What It's REALLY Like To Live With PTSD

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What It's REALLY Like To Live With PTSD

The most integral part of recovery is creating a safe relationship with yourself.

By Melissa Petro

Over at The Establishment, Elana Kristof wrote a powerful piece about the ambiguity of parental abuse. Describing the slope of abuse as “a slippery one,” she recounts a conversation among her closest female friends in which they cataloged the disturbing experiences she and her friends endured as kids.

“It often seems the further you wander from physical, tangible abuse,” Kristof writes, “the more intricate its implications.”

Whereas Kristof doesn’t really go into it, I know those implications well. I thought my problems began in my early twenties.

I've written about these troubles a lot — how, after high school, I had difficulty forming and maintaining relationships. I suffered from a major fear of abandonment, feelings of chronic emptiness, and low self-worth.

As I got older, my behavior grew increasingly erratic. I started drinking alcoholically and acting out sexually.

This conduct grew more aggressive and reckless. At 26, I was diagnosed with Bipolar Disorder. Later, it was suggested I had been suffering from Borderline Personality Disorder.

It took a long time before I found a diagnosis that made sense: C-PTSD.

C-PTSD stands for Complex Post-Traumatic Stress Disorder, also known as Developmental Trauma Disorder (DTD) or complex trauma. It’s a diagnostic term for a set of symptoms resulting from prolonged social or interpersonal stress, especially in the context of interpersonal dependence.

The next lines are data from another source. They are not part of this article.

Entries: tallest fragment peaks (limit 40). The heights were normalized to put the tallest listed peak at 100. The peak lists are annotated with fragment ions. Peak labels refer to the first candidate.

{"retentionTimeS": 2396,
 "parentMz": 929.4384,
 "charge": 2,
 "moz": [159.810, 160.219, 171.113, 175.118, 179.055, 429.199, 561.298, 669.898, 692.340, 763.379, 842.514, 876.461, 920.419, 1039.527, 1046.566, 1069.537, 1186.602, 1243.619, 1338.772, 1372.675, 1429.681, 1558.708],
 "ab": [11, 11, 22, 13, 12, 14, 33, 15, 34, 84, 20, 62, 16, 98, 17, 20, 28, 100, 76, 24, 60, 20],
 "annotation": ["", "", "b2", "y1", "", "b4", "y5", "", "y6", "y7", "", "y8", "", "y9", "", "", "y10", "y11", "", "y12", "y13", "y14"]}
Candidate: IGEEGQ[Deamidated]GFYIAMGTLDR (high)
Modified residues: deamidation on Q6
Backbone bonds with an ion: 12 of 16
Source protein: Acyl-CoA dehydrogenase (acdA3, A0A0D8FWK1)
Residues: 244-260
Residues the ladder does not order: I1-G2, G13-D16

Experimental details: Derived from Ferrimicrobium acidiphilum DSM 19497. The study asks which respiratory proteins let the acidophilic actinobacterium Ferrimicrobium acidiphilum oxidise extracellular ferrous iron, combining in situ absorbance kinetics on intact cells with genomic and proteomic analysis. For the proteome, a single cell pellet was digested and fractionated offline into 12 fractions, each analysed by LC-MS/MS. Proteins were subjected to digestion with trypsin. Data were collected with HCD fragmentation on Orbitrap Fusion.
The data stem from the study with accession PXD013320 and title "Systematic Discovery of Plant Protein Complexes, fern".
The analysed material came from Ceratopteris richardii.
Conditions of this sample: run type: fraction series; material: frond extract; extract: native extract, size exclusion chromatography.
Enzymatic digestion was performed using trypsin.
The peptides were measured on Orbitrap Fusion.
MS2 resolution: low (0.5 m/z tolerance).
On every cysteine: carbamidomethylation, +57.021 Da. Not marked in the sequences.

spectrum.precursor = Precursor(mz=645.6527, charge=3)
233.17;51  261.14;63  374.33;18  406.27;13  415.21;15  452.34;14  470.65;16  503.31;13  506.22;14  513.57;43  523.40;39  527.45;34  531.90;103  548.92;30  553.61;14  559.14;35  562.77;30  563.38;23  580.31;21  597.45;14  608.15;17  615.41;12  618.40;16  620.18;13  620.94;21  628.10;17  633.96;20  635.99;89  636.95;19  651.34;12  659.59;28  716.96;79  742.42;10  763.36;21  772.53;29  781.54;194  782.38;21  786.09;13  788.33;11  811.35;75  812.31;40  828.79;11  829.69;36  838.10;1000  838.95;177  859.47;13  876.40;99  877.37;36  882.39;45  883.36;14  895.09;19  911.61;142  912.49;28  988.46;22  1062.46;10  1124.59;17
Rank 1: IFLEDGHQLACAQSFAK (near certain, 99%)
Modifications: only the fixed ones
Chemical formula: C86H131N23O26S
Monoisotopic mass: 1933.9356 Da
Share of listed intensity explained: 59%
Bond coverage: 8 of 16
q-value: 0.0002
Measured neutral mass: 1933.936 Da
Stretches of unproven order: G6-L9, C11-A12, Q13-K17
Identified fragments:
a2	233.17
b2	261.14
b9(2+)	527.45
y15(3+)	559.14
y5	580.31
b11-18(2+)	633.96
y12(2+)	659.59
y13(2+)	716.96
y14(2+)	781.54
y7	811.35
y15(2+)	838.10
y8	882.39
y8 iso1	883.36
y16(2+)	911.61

It’s a tricky diagnosis to land on, given the way trauma is dealt with in the mind and by society. Like Kristof, I wouldn’t have told you there was anything wrong with my childhood. It took years of therapy to catalog early life experiences that were profoundly affecting, if not necessarily severe.

We think of trauma as resulting from one terrible incident — something shocking and horrific — but experts say this isn’t always the case. Instead, C-PTSD is the consequence of cumulative trauma — more subtle (though equally injurious) instances of physical, sexual, or emotional abuse.

Cumulative trauma can be caused by neglect or parental disinterest, inconsistency, or emotional unavailability. It can be the result of growing up with a parent who struggles with substance abuse or poor mental health, for example. Being a witness to divorce or experiencing parental abandonment can also result in C-PTSD. 

We’re talking about kids suffering from parental abuse, but it’s possible to get PTSD from any psychologically abusive relationship.

Basically, trauma is the result of being stuck in a terrifying situation and feeling there is nothing you can do to change what’s going on. That can mean everything from a terrible car accident to a violent marriage to repeatedly feeling helpless and afraid as a child.  

Even though the diagnosis was first suggested in the late 90s, C-PTSD is still not included in the DSM-V, and so it’s no wonder it’s not the first thing doctors land on.